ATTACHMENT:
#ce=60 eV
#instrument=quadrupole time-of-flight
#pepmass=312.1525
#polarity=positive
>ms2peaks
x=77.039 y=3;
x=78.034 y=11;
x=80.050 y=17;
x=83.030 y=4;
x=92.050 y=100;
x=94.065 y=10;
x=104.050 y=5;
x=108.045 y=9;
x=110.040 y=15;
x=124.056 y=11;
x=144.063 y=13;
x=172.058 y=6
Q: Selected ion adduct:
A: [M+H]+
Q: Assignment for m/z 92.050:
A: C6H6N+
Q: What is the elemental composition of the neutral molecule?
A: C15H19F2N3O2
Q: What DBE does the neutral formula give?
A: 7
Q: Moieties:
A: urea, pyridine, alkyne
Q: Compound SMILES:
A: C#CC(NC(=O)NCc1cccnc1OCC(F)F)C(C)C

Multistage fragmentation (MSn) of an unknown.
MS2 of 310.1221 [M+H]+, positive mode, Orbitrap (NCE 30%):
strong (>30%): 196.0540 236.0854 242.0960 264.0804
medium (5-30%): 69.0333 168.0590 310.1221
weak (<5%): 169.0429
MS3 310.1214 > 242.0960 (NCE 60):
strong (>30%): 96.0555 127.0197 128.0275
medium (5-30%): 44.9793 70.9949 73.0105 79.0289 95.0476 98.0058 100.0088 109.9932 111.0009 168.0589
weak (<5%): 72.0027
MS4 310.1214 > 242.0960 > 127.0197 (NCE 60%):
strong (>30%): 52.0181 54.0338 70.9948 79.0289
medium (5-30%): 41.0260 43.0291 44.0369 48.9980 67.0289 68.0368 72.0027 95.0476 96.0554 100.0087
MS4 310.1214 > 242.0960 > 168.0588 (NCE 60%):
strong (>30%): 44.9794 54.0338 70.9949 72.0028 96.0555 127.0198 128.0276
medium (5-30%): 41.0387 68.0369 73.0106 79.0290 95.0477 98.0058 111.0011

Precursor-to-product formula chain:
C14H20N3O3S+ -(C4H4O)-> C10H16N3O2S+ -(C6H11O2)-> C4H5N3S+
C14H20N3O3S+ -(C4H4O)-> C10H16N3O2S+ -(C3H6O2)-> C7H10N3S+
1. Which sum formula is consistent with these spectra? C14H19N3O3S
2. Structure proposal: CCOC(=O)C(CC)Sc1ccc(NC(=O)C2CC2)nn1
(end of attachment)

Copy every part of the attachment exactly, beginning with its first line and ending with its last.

#ce=60 eV
#instrument=quadrupole time-of-flight
#pepmass=312.1525
#polarity=positive
>ms2peaks
x=77.039 y=3;
x=78.034 y=11;
x=80.050 y=17;
x=83.030 y=4;
x=92.050 y=100;
x=94.065 y=10;
x=104.050 y=5;
x=108.045 y=9;
x=110.040 y=15;
x=124.056 y=11;
x=144.063 y=13;
x=172.058 y=6
Q: Selected ion adduct:
A: [M+H]+
Q: Assignment for m/z 92.050:
A: C6H6N+
Q: What is the elemental composition of the neutral molecule?
A: C15H19F2N3O2
Q: What DBE does the neutral formula give?
A: 7
Q: Moieties:
A: urea, pyridine, alkyne
Q: Compound SMILES:
A: C#CC(NC(=O)NCc1cccnc1OCC(F)F)C(C)C

Multistage fragmentation (MSn) of an unknown.
MS2 of 310.1221 [M+H]+, positive mode, Orbitrap (NCE 30%):
strong (>30%): 196.0540 236.0854 242.0960 264.0804
medium (5-30%): 69.0333 168.0590 310.1221
weak (<5%): 169.0429
MS3 310.1214 > 242.0960 (NCE 60):
strong (>30%): 96.0555 127.0197 128.0275
medium (5-30%): 44.9793 70.9949 73.0105 79.0289 95.0476 98.0058 100.0088 109.9932 111.0009 168.0589
weak (<5%): 72.0027
MS4 310.1214 > 242.0960 > 127.0197 (NCE 60%):
strong (>30%): 52.0181 54.0338 70.9948 79.0289
medium (5-30%): 41.0260 43.0291 44.0369 48.9980 67.0289 68.0368 72.0027 95.0476 96.0554 100.0087
MS4 310.1214 > 242.0960 > 168.0588 (NCE 60%):
strong (>30%): 44.9794 54.0338 70.9949 72.0028 96.0555 127.0198 128.0276
medium (5-30%): 41.0387 68.0369 73.0106 79.0290 95.0477 98.0058 111.0011

Precursor-to-product formula chain:
C14H20N3O3S+ -(C4H4O)-> C10H16N3O2S+ -(C6H11O2)-> C4H5N3S+
C14H20N3O3S+ -(C4H4O)-> C10H16N3O2S+ -(C3H6O2)-> C7H10N3S+
1. Which sum formula is consistent with these spectra? C14H19N3O3S
2. Structure proposal: CCOC(=O)C(CC)Sc1ccc(NC(=O)C2CC2)nn1